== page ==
P as Inputs g t are both impressed as inputs to AND gate The Y signal on input 19 is also applied as an input to suppressor Since the control gate of suppressor 22 is driven by the N signal from buffer 21, there will be a Y signal in the output of suppressor 22 which will appear on line In like fashion, the Y signal on input 19 is also impressed as an input to suppressor The control gate of this suppressor has an N signal from the K control input 16;.
The other input to OR gate 24 is the N signal on line However, by the truth table for OR gates, only one Y signal is required to produce a Y signal in the output and, therefore, there will be a Y signal from the output of OR gate 24 applied to the input of suppressor The control gate of suppressor 25 is driven by the N signal from buffer 21, therefore, there will be a Y appearing at the output of suppressor 25 and impressed on line Finally, the N signal output of butter 21 appears on line With the foregoing in mind, let us now review the logic required of an arithmetic unit if it is to fulfill the requirements of such a unit in an arithmetic complex.
FIGURE 3b shows a plurality of similar arithmetic units arranged in a matrix to perform calculations as described in more detail in co-pending application Ser. Let us now consider unit AU from row 1, column 3, of the matrix. K or not add; S or no subtract; and K or bypass. For the operation of add, as reqiured in addition, multiplication, power generation, etc. Y signal indicating do not substract S. No signal, or N, indicating do not add, i.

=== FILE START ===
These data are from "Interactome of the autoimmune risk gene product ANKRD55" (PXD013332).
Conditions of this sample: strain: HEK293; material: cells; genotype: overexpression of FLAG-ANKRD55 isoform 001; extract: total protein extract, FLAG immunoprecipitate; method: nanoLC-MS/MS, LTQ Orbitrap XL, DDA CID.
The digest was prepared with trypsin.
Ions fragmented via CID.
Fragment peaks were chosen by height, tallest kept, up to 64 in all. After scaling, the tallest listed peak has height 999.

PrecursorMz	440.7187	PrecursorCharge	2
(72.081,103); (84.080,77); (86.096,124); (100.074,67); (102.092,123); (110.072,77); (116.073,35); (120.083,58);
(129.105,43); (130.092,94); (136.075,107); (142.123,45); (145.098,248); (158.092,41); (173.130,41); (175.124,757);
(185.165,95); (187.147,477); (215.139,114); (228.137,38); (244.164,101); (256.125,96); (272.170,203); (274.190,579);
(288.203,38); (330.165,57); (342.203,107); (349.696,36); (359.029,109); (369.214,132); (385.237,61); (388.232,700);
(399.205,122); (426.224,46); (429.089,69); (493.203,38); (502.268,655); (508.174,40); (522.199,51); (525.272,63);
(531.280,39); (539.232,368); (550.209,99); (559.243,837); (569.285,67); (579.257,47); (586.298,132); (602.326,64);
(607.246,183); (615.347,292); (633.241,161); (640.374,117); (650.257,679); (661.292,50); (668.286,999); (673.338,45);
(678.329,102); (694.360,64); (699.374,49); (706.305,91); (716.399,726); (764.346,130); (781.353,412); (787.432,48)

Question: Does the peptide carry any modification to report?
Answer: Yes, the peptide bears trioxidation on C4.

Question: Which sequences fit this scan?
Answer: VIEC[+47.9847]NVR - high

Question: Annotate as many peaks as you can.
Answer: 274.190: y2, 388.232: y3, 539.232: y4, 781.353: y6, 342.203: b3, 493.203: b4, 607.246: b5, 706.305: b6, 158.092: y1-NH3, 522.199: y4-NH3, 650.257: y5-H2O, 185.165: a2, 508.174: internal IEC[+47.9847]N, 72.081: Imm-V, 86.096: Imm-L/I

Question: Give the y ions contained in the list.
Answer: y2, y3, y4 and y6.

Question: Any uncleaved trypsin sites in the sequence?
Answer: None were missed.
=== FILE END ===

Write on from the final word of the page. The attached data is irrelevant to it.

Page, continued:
The logic arguments for this operation may be stated as follows: Y signal, on the T output terminal, and there must not be a carry output, i. Continuing this one step further, by substituting 1s and zeros for the signals or no signals respectively, one can summarize the add operations to the eight possibilities shown in truth table number 1.
For application of the arithmetic unit to the general operation of multiply, wherein the various multiplication partial products are supplied to a matrix multiplier as addends, it is obvious that the add operation pertains throughout all phases.
Divide, on the other hand, is conventionally performed as a series of trial subtractions. In co-pe'nding application, Ser. Reference should be made to that application for greater understanding of the process. It is sufficient here to state, however, that in the case of a not-permitted subtraction in the division or root taking process, it is essential that an unsatisfied borrow signal one that, if it were used, would cause a negative difference be maintained to indicate the unsatisfied, or not-permitted, subtraction condition.
At the same time, in such a case it is required that the inputs appearing at the E and F terminals of the particular row of the matrix of arithmetic units not affect the output signals appearing at the T terminals. In other words, the information at the P terminals of the row must be repeated at the T terminals of that row, and the borrow conditions if the E and F inputs of that row are used must be maintained.